looking down with wonder at the Mouse’s tail; `but why do you call it sad?’ And she kept on puzzling about it while the Mouse was speaking, so that her idea of the tale was something like this:--
n ’ll take no de
e a trial: ial; We must hav
ear Sir, With no rial, d t a jur uch S “ r, u c e
e, dg be ju ” “I’ll wasting our breath. ld be
t emn you to dea nd
ll b e jury ,” Said
cu nn i n g ol d F u
a hole c w e th l try l ’ I ry: “
r judge, w
a For re
g I’ve n
mo rnin oth
th Said ” . o d
th to e s ou
a mouse, Tha
“Let us bot h go to
w ill pros
id t o
he house, t i n t e t he m
ur y sa
u are n
`You are not ot attending!’ said the Mouse to Alice severely. `What are you thinking of ?’
`I beg your pardon,’ said Alice very humbly: `you had got to the fifth bend, I think?’ `I had NOT!’ cried the Mouse, sharply and very angrily. `A knot!’ said Alice, always ready to make herself useful, and looking anxiously about her. `Oh, do let me help to undo it!’ `I shall do nothing of the sort,’ said the Mouse, getting up and walking away. `You insult me by talking such nonsense!’ `I didn’t mean it!’ pleaded poor Alice. `But you’re so easily offended, you know!’ only only growgrowled led in repinly.reply. Mouse Mouse The The `Please come back and finish your story!’ Alice called after it; and the others all joined in chorus, `Yes, please do!’ but the Mouse only shook its head impatiently, and walked a little quicker. `What a pity it wouldn’t stay!’ sighed the Lory, as soon as it was quite out of sight; and an old Crab took the opportunity of saying to her daughter `Ah, my dear! Let this be a lesson to you never to lose YOUR temper!’ `Hold your tongue, Ma!’ said the young Crab, a little snappishly. `You’re enough to try the patience of an oyster!’ `I wish I had our Dinah here, I know I do!’ said Alice aloud, addressing nobody in particular. `She’d soon fetch it back!’ `And who is Dinah, if I might venture to ask the question?’ said the Lory. Alice replied eagerly, for she was always ready to talk about her pet: `Dinah’s our cat. And she’s such a capital one for catching mice you can’t think! And oh, I wish you could see her after the birds! Why, she’ll eat a little bird as soon as look at it!’ aused aa remarkable e pparty. arty. Some eech ccaused This sp speech remarkable sensation sensation among among th the Some This of the birds hurried off at once: one the old Magpie of the birds hurried off at once: one the old Mag pie
home; gettinghome; begetting began wrapping itself up very carefully, remarking, `I`Ireally reallymust mustbe the night-air doesn’t suit my throat!’ and a Canary called out in a trembling voice to its children, `Come away, my dears! It’s high time you were all in bed!’ On various pretexts they all moved off, and Alice was soon left alone.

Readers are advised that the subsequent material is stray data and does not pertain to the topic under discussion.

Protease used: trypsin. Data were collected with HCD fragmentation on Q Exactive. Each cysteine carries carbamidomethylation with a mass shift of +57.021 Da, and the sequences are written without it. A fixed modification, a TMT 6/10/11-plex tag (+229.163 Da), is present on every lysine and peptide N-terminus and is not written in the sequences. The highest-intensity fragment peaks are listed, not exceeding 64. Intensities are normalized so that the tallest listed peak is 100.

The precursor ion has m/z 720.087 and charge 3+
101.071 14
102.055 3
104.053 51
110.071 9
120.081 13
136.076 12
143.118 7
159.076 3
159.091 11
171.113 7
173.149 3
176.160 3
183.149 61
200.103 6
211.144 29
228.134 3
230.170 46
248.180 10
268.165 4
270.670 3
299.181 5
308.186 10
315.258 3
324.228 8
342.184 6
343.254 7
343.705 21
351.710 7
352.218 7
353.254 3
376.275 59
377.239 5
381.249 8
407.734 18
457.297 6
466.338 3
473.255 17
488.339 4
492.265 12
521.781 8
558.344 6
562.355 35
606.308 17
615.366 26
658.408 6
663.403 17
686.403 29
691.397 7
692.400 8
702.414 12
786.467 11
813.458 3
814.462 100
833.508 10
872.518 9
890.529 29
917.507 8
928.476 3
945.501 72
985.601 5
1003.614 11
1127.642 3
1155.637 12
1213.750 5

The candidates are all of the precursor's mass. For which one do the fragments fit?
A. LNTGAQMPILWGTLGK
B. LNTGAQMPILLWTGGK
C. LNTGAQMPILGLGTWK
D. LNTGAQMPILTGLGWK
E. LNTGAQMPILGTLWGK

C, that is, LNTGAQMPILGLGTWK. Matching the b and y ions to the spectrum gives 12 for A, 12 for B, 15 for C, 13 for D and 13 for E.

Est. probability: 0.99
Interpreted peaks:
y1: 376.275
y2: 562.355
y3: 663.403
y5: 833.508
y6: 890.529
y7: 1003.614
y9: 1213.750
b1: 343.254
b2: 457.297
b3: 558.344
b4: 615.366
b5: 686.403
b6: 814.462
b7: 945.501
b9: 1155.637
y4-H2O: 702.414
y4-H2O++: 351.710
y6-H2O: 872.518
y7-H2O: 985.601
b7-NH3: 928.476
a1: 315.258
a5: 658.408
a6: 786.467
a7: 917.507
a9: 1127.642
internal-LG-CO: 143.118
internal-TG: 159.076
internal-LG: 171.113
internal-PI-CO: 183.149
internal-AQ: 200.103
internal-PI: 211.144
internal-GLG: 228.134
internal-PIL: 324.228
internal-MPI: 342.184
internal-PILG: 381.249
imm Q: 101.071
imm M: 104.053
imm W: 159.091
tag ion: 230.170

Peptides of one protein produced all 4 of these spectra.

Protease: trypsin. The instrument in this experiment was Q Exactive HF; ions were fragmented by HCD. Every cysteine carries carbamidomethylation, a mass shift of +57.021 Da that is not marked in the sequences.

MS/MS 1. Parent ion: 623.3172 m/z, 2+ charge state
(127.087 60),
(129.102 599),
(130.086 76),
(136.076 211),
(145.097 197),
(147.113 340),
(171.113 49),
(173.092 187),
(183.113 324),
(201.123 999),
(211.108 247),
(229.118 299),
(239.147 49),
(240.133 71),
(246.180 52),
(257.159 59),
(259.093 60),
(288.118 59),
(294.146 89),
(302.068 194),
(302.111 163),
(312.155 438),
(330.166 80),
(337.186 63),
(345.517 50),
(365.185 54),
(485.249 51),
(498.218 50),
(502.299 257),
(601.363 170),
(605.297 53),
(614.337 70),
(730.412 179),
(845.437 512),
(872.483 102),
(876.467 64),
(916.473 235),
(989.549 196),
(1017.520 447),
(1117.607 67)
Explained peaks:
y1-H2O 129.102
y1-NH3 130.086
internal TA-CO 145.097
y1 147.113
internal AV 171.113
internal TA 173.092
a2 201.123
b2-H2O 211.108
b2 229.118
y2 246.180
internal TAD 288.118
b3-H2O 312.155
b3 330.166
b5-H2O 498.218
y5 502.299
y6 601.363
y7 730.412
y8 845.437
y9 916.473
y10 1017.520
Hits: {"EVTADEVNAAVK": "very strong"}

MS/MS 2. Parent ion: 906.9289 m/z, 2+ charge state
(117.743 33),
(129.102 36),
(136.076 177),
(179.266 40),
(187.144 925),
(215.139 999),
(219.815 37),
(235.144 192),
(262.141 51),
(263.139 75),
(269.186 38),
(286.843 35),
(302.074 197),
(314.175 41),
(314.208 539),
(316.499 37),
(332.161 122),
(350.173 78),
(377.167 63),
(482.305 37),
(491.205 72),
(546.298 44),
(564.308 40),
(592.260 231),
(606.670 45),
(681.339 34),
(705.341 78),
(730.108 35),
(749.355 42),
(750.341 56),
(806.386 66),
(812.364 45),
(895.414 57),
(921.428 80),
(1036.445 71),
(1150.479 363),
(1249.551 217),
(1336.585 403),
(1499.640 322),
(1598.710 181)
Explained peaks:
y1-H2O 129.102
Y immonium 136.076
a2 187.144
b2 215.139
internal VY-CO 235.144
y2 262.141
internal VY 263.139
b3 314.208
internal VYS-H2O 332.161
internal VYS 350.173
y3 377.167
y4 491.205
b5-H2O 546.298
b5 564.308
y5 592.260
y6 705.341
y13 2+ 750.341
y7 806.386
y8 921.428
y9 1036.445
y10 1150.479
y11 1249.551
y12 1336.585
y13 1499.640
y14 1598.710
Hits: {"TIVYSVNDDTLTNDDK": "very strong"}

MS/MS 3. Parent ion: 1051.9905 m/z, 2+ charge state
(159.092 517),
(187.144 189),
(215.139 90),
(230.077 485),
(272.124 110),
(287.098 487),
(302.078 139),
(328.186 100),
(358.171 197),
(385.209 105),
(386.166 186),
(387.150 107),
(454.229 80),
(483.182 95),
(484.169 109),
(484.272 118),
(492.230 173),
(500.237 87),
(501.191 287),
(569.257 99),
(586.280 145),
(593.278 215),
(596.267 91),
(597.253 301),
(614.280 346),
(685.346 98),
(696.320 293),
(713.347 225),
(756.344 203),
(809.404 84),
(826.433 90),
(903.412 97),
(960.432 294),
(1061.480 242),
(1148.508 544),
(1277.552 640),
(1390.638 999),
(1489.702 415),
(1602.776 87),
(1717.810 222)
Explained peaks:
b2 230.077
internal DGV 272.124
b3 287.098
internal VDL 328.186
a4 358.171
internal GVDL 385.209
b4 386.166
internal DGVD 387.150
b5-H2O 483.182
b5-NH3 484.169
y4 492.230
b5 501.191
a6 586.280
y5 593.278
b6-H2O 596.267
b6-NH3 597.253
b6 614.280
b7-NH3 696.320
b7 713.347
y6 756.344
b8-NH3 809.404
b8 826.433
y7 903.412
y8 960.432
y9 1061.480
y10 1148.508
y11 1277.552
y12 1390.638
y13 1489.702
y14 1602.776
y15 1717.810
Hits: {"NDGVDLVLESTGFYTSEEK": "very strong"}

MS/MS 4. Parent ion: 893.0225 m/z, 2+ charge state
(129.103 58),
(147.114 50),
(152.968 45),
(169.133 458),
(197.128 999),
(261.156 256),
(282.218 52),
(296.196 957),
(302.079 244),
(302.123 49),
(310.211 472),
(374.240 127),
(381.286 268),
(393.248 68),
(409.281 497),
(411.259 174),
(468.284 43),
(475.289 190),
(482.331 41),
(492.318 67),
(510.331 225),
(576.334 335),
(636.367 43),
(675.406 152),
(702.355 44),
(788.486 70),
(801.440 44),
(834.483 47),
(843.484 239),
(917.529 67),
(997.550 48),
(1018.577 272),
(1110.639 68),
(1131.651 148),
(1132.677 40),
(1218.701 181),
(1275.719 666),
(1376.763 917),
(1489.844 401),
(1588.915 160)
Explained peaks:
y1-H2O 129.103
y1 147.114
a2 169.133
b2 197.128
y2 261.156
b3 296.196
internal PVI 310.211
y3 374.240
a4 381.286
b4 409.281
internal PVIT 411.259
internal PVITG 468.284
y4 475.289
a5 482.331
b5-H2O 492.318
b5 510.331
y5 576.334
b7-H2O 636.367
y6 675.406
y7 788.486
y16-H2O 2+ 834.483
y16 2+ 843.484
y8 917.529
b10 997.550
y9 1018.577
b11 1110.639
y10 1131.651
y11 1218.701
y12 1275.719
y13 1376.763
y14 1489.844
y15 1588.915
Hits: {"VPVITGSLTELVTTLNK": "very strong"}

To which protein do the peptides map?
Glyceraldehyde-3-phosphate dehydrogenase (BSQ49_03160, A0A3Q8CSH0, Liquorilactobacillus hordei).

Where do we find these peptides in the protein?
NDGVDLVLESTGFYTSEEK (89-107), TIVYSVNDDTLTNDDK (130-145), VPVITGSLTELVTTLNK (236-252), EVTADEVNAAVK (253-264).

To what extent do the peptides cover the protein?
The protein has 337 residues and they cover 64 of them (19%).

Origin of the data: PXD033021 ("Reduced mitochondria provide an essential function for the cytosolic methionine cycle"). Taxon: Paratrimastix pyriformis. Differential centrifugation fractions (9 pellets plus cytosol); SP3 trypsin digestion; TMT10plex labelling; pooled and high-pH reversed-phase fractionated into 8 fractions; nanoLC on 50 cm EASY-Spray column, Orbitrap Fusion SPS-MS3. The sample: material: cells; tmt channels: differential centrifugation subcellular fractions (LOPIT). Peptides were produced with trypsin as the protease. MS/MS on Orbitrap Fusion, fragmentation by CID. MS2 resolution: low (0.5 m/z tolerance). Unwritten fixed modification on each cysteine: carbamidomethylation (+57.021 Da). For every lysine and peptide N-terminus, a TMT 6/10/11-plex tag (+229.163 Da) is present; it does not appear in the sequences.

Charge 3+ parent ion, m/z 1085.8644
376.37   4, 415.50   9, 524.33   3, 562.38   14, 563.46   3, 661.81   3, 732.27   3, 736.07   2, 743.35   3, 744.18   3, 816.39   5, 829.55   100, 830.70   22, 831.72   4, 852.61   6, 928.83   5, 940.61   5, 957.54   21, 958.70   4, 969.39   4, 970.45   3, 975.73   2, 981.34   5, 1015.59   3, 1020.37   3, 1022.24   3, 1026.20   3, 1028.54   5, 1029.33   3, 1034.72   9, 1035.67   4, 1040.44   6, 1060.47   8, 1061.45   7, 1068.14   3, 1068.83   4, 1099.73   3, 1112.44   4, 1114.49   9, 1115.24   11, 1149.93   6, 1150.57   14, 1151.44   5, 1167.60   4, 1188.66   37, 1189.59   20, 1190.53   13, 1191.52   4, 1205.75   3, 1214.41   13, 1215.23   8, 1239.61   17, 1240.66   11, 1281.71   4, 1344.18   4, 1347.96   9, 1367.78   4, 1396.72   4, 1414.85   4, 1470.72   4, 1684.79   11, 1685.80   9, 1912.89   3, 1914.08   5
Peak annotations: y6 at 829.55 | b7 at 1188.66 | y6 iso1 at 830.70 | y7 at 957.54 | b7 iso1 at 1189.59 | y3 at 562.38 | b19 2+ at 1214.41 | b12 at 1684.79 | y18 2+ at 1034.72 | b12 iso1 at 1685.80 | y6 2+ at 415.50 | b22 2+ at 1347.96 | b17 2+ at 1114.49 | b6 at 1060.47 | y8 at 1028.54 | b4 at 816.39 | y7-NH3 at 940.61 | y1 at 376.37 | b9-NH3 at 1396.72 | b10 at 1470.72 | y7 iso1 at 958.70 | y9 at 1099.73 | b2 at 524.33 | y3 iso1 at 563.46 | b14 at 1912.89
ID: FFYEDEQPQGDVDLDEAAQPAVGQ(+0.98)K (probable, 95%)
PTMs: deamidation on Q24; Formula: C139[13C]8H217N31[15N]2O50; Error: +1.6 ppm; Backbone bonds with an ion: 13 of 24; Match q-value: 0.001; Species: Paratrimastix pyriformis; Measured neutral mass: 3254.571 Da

`I wish I hadn’t mentioned Dinah!’ she said to herself in a melancholy tone. `Nobody seems to like her, down here, and I’m sure she’s the best cat in the world! Oh, my dear Dinah! I wonder if I shall ever see you any more!’ And here poor Alice began to cry again, for she felt very lone lonely and low-spirited. low-spirited. In a little while, however, ly and she again heard a little pattering of footsteps in the distance, and she looked up eagerly, half hoping that the Mouse had changed his mind, and was coming back to finish his story.
It w g anxIt was as again, and lookin ck ring to itself ba ly ow sl g trottin she heard it mutte d an ; ng hi et m the White Rabbit, so e’ll st r and whiskers! Sh ent, as if it had lo w fu it y m as h t O ou s! ab w ly pa ious my dear dropped them, he Duchess! Oh here CAN I have W s! et rr `The Duchess! T fe e e pair ar s for the fan and th as sure as ferret ing for ok lo as w it at looking the fan and the pair get me executed, th s a t n aa moment momen that it w sedd iin gu esse Alice gues e lic A ’ r? de on w I of white kid gloves, and she very good-naturedly began hunting about for them, but they were nowhere to be seen--everything seemed to have changed since her swim in the pool, and the great hall, with the glass table and the little door, had vanished completely. Very soon the Rabbit noticed Alice, as she went hunting about, and called out to her in an angry tone, `Why, Mary Ann, what ARE you doing out here? Run home this moment, and fetch me a pair of gloves and a fan! Quick, now!’ And Alice was so much frightened that she ran off at once in the direction it pointed to, without trying it e.had made. to explainto explain the mistake g tryin the mistake it had mad `He took me for his housemaid,’ she said to herself as she ran. `How surprised he’ll be when he finds out who I am! But I’d better take him his fan and gloves--that is, if I can find them.’ As she said this, she came upon a neat little house, on the door of which was a bright brass plate with the name `W. RABBIT’ engraved upon it. She went in without knocking, and hurried upstairs, in great fear lest she should meet theMary real Mary Ann,beand beedturned of the house before she had found the fan the real Ann, and turn out ofout the hou se b efor e she had found the fan and gloves.